Cover Story

The Faces of Entrepreneurship: Alvin Preiser, Preiser Scientific Inc.

By:Capacity Magazine

Issue:Winter 2015 : Articles


Alvin Preiser stands in his company’s St. Albans headquarters. Preiser Scientific Inc. manufactures dozens of products used in coal testing at a facility in Nitro. Alvin Preiser now runs the company his father Benjamin founded in Charleston in 1924.

After 90 years in business, Preiser Scientific Inc. remains nimble, adjusting as necessary to changes in markets here and abroad.

Benjamin Preiser founded B. Preiser Company Inc. in Charleston in 1924 to sell laboratory equipment and supplies to customers in West Virginia and Kentucky. His son, Alvin E. Preiser, said his father was interested in coal, oil, and gas – products that came from the earth – and developed the motto: “Through science and industry, man will extract the secrets that nature so jealously guards.”

Alvin Preiser joined the company in 1954, and in 1960 the business’s name was changed to Preiser Scientific. The company now employs about 40 people. From its earliest days to the present, Preiser’s main customers have been laboratories that serve coal mining, chemical, water testing and other industries — as well as education institutions — that need scientific instruments and laboratory supplies.

The company, with headquarters in St. Albans, manufactures about 50 products used in coal testing at a facility in Nitro. The company also represents 2,000 different vendors and has more than 100,000 scientific equipment items in its product line. In addition to its St. Albans distribution center, the company operates a distribution center in Louisville, Ky., and has an office in Beijing, China. The company’s extensive line of products and the services provided to laboratories around the world set Preiser Scientific apart from its competitors, Preiser said.

“Coal-related industries are among our best customers. We think our coal-testing equipment is among the best in the world,” he said. “We think it provides the greatest accuracy to the people who are doing coal testing.”

Over the years, the company has responded to changes in the coal industry. For example, when new safety regulations were enacted in the 1960s and 1970s for the coal mine industry, Preiser added the kinds of products required for testing.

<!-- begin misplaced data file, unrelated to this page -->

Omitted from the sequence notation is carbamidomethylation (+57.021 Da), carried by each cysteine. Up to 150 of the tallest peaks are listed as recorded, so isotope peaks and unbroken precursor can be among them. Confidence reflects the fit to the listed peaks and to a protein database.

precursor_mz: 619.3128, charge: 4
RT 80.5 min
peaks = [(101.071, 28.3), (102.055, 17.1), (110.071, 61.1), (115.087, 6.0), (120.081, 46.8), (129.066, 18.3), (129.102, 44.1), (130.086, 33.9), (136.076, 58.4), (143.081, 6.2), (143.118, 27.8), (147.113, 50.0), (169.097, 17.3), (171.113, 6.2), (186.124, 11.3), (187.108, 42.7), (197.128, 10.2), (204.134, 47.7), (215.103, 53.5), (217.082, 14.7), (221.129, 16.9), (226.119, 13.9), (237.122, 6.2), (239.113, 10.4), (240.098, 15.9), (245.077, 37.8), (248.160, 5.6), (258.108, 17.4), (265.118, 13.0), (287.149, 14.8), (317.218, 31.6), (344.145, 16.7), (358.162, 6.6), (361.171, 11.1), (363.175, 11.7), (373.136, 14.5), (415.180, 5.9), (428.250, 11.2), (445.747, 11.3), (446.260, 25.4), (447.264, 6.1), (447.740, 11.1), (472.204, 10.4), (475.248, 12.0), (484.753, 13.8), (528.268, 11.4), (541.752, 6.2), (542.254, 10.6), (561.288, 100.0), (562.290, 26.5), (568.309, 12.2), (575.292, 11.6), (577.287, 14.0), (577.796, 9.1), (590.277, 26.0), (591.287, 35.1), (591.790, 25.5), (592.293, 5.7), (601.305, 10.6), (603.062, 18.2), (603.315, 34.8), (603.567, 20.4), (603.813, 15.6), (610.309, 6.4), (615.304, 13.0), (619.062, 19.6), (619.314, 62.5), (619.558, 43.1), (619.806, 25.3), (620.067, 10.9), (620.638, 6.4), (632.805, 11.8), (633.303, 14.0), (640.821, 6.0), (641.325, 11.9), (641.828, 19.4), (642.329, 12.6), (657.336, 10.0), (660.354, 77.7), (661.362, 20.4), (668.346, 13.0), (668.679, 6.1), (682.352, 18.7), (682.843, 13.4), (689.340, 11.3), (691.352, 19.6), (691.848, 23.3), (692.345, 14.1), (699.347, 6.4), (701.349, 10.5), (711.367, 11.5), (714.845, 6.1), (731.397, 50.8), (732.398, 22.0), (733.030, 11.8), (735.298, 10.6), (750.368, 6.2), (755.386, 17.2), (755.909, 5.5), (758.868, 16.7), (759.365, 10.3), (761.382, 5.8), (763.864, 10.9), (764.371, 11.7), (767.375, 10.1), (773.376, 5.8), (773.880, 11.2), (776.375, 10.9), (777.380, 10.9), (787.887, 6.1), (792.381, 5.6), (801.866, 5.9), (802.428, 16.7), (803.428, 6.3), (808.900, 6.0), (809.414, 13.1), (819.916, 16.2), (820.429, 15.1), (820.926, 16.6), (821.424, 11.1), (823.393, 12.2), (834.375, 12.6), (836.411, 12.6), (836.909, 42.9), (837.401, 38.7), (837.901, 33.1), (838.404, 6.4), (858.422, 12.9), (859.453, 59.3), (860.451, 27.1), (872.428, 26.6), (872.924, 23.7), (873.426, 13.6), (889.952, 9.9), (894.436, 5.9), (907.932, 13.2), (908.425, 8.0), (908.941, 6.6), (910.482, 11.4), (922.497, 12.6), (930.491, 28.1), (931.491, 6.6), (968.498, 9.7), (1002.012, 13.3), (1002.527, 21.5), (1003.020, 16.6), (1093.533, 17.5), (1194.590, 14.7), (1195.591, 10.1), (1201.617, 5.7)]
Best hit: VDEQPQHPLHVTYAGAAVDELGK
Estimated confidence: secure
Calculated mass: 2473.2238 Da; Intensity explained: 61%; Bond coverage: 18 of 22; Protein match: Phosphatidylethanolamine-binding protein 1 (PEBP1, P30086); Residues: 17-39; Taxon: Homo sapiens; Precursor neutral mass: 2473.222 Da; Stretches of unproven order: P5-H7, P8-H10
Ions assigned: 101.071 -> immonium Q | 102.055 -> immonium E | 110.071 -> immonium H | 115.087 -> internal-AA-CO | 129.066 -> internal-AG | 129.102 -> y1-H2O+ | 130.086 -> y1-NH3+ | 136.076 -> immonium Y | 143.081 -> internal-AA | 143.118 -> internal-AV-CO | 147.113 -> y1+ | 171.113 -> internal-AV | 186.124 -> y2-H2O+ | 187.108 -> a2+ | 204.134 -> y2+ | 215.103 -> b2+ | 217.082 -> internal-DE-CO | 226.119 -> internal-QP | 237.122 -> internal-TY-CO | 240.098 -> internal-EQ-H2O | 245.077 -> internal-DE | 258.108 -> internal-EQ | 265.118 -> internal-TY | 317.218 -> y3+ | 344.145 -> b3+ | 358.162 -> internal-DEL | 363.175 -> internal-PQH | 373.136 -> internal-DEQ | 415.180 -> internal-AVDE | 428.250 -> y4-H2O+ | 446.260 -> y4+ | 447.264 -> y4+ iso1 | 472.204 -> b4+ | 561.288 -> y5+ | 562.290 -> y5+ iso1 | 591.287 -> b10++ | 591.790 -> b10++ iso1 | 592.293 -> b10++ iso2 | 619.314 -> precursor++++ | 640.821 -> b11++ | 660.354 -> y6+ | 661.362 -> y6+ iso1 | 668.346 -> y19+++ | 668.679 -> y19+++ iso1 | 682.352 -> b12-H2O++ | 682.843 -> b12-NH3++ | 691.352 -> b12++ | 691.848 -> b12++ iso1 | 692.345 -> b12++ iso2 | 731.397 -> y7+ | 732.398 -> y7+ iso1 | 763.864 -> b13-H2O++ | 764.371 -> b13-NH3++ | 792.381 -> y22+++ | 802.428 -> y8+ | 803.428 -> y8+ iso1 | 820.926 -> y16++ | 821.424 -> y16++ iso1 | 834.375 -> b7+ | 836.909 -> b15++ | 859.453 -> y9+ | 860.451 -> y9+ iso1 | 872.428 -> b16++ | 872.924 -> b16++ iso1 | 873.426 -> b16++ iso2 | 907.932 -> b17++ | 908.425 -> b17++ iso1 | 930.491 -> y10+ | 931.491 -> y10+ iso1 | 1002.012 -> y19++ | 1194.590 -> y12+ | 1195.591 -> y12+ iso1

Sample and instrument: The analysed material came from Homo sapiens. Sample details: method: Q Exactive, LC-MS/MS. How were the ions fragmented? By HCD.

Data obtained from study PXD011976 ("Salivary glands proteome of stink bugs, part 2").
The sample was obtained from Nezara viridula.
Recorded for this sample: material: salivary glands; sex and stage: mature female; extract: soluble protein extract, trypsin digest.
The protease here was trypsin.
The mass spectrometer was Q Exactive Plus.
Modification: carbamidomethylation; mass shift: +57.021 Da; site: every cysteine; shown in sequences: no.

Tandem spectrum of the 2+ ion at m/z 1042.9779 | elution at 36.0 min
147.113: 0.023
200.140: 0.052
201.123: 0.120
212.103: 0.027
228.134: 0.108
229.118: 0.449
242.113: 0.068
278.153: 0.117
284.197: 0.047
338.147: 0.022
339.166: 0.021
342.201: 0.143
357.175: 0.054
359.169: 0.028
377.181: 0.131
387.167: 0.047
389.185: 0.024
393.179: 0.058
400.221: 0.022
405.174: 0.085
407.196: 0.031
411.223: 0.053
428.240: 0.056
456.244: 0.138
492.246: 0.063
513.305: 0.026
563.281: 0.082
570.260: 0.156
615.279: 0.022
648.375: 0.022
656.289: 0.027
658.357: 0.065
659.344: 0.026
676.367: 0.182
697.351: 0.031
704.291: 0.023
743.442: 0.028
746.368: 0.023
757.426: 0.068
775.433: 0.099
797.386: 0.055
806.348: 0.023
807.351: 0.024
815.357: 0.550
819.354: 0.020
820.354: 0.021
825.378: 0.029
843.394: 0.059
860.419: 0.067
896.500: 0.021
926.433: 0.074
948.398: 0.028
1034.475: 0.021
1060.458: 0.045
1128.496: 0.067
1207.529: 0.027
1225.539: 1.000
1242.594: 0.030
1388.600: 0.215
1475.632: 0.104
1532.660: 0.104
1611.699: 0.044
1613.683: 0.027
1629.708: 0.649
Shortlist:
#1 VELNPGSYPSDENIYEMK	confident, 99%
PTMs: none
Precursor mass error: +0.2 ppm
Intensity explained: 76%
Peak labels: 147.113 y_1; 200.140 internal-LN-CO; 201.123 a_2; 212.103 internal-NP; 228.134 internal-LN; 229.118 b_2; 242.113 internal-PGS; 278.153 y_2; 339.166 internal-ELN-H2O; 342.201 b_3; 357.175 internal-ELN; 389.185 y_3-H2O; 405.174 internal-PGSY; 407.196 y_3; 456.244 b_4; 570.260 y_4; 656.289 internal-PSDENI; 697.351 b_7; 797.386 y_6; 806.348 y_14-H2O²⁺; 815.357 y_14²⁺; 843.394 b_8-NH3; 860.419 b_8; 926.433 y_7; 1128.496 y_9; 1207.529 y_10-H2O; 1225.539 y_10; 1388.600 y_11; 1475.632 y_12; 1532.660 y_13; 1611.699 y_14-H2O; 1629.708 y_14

The company became involved in exporting in the late 1970s and early 1980s when Island Creek Coal was hired to consult on the construction of a new mine in China. Island Creek recommended Preiser as the source of the laboratory coal testing equipment, and the Chinese mine became the company’s first international customer.

Preiser Scientific now exports its products to more than 100 countries.

“Our people are world travelers,” Preiser said. “We have guys – engineers and salespersons – who’ve been to dozens of countries. They can tell you great stories and experiences from each one of them.”

In 1997, Preiser began working with the Quality Implementation group at the Robert C. Byrd Institute for Advanced Flexible Manufacturing (RCBI), andthe company was registered to ISO 9001: 1994 in 2001. The company has been recertified since then, most recently in 2013, with assistance from RCBI.

Preiser said the biggest challenge to the company in recent years has been the decline in the domestic coal market brought on by stiff environmental regulations. Fortunately for Preiser Scientific, the coal market remains strong in other countries. Many countries around the world rely on coal because it’s readily available and affordable, Preiser said.

Despite the challenges posed by regulation and competition, Preiser continues to serve its current customers and seek out new ones in West Virginia and farther afield.

He advises potential entrepreneurs who are preparing to establish their own businesses to have a thorough understanding of their product and services and to have the proper financing in order to be successful.

“It’s not easy to start a business. It’s not easy really to stay in a business. It’s very competitive,” he said. “You have to have the will to be successful. But the people who have all that – they generally will do reasonably well.”